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Kim Dickens on Fear the Walking Dead, Her Trademark Southern Accent, and the Moments Between Earthquake Shakes

The characters Kim Dickens plays rarely have trouble besting whatever seemingly insurmountable obstacle comes their way. So while she may have her work cut out for her in her latest role as Madison Clark on The Walking Dead spinoff Fear the Walking Dead — where she has to balance not just motherhood but the onset of the zombie apocalypse — there’s little doubt she’ll end up triumphant. Dickens took time to sit down with Vulture recently to examine what it takes to balance the small things with the big things, what to do about a southern accent, and whatever happened to Joanie Stubbs’s hats.

What I love about Fear the Walking Dead is that it’s essentially a family drama with a splash of zombies. Was that appealing to you? That it wasn’t just a straight-horror show?
Yeah, I think that was a nice way for me to get into it. As this very grounded, blended family. It was just real people, in this city that I live in now, just doing their thing in East L.A., and then what happens next. Just watching what happens when civilization starts to crumble.

I was fascinated by how different location makes things. Simply by being in L.A., the universe is given a completely different flavor. For instance, I noticed the sirens in the background all the time, which is a very urban, very L.A. thing, while also being a very subtly apocalyptic thing. How do you think that L.A. feeds into this universe in a different way than the South did?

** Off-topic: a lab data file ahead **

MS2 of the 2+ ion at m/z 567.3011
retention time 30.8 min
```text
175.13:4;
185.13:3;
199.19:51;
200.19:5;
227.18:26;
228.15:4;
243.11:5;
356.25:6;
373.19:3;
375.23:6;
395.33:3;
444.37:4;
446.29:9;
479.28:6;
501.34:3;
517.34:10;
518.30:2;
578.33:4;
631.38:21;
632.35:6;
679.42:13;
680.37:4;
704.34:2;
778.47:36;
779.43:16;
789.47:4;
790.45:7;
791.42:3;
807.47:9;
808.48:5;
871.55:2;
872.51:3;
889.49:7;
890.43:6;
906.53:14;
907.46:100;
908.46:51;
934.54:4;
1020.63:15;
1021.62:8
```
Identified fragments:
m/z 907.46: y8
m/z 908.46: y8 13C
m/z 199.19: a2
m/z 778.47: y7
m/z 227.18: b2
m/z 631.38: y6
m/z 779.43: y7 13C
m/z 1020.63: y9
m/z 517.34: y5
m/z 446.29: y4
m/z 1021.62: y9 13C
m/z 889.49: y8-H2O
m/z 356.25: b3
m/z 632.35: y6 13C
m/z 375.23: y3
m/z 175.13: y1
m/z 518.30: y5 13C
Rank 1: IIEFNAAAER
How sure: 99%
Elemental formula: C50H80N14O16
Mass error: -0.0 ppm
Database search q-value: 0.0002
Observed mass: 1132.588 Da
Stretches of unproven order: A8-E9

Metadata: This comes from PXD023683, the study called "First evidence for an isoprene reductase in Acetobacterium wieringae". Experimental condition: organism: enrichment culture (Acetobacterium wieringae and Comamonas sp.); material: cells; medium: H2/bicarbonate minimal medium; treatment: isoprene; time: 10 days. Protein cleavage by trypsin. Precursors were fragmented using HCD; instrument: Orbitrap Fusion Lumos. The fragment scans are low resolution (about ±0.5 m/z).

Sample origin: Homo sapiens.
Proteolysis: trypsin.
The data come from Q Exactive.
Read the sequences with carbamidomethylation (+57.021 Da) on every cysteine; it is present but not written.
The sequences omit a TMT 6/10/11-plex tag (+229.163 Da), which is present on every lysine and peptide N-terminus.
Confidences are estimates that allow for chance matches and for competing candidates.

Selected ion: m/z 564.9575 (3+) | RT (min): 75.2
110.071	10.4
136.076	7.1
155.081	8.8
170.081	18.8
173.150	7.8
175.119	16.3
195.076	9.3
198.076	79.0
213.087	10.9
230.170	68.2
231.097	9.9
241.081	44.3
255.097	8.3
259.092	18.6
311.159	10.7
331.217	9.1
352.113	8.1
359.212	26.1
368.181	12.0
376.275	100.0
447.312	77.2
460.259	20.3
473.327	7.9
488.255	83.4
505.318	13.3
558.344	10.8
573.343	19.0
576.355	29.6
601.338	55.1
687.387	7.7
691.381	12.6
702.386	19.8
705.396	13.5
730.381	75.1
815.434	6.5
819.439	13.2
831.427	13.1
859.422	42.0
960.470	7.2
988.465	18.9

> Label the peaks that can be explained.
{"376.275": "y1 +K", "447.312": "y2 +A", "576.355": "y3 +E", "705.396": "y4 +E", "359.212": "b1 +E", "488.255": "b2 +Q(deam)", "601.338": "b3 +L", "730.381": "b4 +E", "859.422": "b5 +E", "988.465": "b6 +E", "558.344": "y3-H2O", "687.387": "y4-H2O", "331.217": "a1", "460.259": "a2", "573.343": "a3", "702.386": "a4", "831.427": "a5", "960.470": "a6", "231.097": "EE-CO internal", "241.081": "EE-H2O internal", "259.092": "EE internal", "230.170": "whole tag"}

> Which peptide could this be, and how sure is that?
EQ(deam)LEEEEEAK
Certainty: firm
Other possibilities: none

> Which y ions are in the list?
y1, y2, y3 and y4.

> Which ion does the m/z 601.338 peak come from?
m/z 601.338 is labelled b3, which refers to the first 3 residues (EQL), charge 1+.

With u,s we’re in a very urban environment, just very diverse. Ethnically and landscape-wise. We’re in East L.A. We’re on the coast. We’re all over the place. There are so many great locations in L.A. to shoot. I mean, we’re in the L.A. River Basin.

It’s brilliant because it’s so organic. It automatically grounds the show in something very real and recognizable to a lot of people.
And also, I think there’s something to it, being in a place that’s golden. The light here is gold, and it’s beautiful, in a way. It has its own haunting feeling. It’s very vast and expansive. So you can be neighbors and not necessarily know your neighbor. There are so many great elements to the character of Los Angeles to milk and use.

It’s really interesting how the hauntedness of a super-rural area and the hauntedness of a super-urban area are very similar because there is that fundamental disconnect from people. It would take a long time in L.A. to realize there was a zombie apocalypse.
Yeah, especially if your cell phones go down.

Throughout your career, you’ve always dealt so well with the reality of your universe. You always really plug into that. With Fear the Walking Dead, how do you balance the big issues, like the zombie apocalypse, with the smaller issues, like your son detoxing and the associated fallout? How do you find those levels?
Well, I think that’s how we make the whole thing very grounded. Because they’re real characters, and it’s real dilemmas that they’re having. The fact that we’re not just a family of teenagers but we’re a family that has an addict in the family. That changes the family dynamic. It’s very painful for a family. It brings out the love. It brings out the fear, the anger, and the codependence. The addict is often a very selfish individual, and a very angry individual as well, so that’s a very complicated dynamic to be rooted in. And then on top of that, civilization starts to crumble. So for me, it was a way to ground it.

Our first days of filming the pilot were actually in the high school, shooting us at our jobs. Which was a great way to keep it grounded. Like, for me, scary shit happens fast. You know? And a lot of the moments are like that moment … You live in L.A.?